While there are ongoing problems with the F-35, these could be characterized as lesser than the potential context of the entire program and the arc of advancement in its key technologies. A primary challenge facing the overall F-35 program is not the technology of the aircraft itself, but the inability of the public to grasp what the F-35 actually will do. It is like trying to convince the owner of a $40 rotary telephone that a $700 iPhone is worth the upgrade, especially when they learn the battery can die and render the phone inoperable.

Integrating the F-35 into a modern and evolving battlespace has been as much a public affairs and perception challenge in the social media age as the technical challenges the program faces.

The debate between F-35 supporters and critics escalated in July 2015, when War Is Boring obtained a brief that claimed the F-35 Joint Strike Fighter was outclassed by a two-seat F-16D Block 40 (one of the aircraft the U.S. Air Force intends to replace with the Lightning II) in mock aerial combat.

TheAviationist.com researched and debunked some theories about the alleged capabilities of each F-35 variant to match or considerably exceed the maneuvering performance of some of the most famous fourth-generation fighters. Our analysis also also made a strong case that there is probably no way a JSF will ever match a Eurofighter Typhoon in aerial combat. Our editors also highlighted that the simulated dogfight mentioned in the unclassified report obtained by War Is Boring involved one of the very first F-35 test aircraft that lacked more recent upgrades in currently fielded F-35s.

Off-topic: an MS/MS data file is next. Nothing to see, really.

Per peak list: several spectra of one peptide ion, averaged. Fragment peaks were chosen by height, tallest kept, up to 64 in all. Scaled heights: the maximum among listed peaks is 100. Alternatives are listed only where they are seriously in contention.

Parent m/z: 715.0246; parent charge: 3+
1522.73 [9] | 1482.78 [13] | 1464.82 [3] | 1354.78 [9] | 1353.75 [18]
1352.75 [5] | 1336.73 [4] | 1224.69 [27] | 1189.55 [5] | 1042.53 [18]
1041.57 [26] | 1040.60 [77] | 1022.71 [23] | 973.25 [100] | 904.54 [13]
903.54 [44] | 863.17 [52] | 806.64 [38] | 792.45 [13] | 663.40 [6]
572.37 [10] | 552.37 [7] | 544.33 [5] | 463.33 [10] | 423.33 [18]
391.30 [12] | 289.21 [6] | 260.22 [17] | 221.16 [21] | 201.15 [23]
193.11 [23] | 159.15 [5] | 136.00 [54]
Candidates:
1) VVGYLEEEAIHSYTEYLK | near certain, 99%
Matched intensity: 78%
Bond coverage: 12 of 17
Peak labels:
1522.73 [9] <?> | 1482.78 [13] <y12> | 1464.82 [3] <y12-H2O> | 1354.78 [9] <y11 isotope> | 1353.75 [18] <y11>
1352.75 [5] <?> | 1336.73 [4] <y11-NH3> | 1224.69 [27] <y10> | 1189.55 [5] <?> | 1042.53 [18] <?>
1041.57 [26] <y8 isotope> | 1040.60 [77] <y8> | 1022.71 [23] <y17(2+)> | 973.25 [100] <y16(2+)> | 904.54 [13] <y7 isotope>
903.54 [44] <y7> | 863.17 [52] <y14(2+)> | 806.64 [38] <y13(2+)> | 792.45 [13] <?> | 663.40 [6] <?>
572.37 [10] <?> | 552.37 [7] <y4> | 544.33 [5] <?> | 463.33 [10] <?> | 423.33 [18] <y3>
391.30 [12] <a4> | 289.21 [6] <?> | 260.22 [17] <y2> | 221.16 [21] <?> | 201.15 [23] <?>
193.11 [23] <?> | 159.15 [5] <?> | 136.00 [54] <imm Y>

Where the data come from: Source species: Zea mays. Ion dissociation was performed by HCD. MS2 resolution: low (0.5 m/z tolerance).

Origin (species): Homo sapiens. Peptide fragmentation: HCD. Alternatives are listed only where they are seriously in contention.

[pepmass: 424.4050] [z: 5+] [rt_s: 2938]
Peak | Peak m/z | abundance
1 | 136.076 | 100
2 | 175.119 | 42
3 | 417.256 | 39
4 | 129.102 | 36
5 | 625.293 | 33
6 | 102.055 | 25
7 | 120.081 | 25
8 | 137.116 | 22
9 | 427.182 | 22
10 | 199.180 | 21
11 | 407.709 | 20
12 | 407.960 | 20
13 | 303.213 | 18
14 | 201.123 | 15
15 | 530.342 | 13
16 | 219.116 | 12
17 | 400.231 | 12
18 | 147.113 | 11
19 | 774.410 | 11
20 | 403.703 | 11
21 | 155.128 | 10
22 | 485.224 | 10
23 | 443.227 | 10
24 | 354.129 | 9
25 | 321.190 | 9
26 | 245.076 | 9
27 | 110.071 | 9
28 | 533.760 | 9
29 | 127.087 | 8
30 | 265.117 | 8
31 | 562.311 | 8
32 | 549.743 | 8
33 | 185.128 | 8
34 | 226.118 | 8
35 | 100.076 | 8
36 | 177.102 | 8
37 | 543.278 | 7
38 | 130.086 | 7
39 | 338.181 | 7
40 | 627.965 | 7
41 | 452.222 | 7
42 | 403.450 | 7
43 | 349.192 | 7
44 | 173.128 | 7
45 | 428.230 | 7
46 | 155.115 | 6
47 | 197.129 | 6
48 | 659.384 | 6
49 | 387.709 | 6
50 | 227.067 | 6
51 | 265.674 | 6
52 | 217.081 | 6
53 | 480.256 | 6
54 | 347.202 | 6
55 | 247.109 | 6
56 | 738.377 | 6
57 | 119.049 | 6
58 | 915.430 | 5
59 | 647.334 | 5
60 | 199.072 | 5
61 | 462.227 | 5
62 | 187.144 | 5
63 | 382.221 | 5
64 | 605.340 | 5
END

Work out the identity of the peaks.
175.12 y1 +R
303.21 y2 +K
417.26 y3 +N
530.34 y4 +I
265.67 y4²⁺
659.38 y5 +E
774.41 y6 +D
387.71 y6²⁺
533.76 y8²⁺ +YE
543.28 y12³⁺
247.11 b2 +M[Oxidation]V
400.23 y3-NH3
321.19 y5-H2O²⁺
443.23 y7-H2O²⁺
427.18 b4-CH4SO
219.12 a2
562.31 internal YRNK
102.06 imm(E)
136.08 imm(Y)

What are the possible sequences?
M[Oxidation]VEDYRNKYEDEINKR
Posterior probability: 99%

In March 2016, we published an article written by Major Morten “Dolby” Hanche, an experienced Royal Norwegian Air Force tactical pilot with more than 2,200 hours in the F-16. Major Dolby is also a U.S. Navy Test Pilot School graduate and the first Norwegian pilot to fly the F-35. In that post “Dolby” provided a first-hand account of what dogfighting in the controversial F-35 looked like to a pilot who had a significant experience in the F-16 along with formal experience as a flight test and analysis pilot.

A 33rd Fighter Wing F-35A Lightning II is towed to its airshow display location. (Photo: Lance Riegle)

At the first Red Flag combat simulation exercise the F-35 participated in during early 2017 reports claimed the aircraft achieved a “15 to 1” kill ratio. But one noted journalist, Tyler Rogoway of “The Warzone”, wrote:

“The 15:1 kill ratio in particular is nebulous, because it seems this may be skewed in terms of what data it actually includes. Kill ratios attributed to a platform naturally make us think of direct engagements with enemy aircraft, but Red Flag is a highly integrated air battle, one that always uses the latest data-link fusing gateways and other force-multipliers. It remains unclear whether the stated kill ratio is strictly attributable to the F-35, or if it includes the actions of other coalition aircraft, particularly F-22s, while the F-35 is merely present.”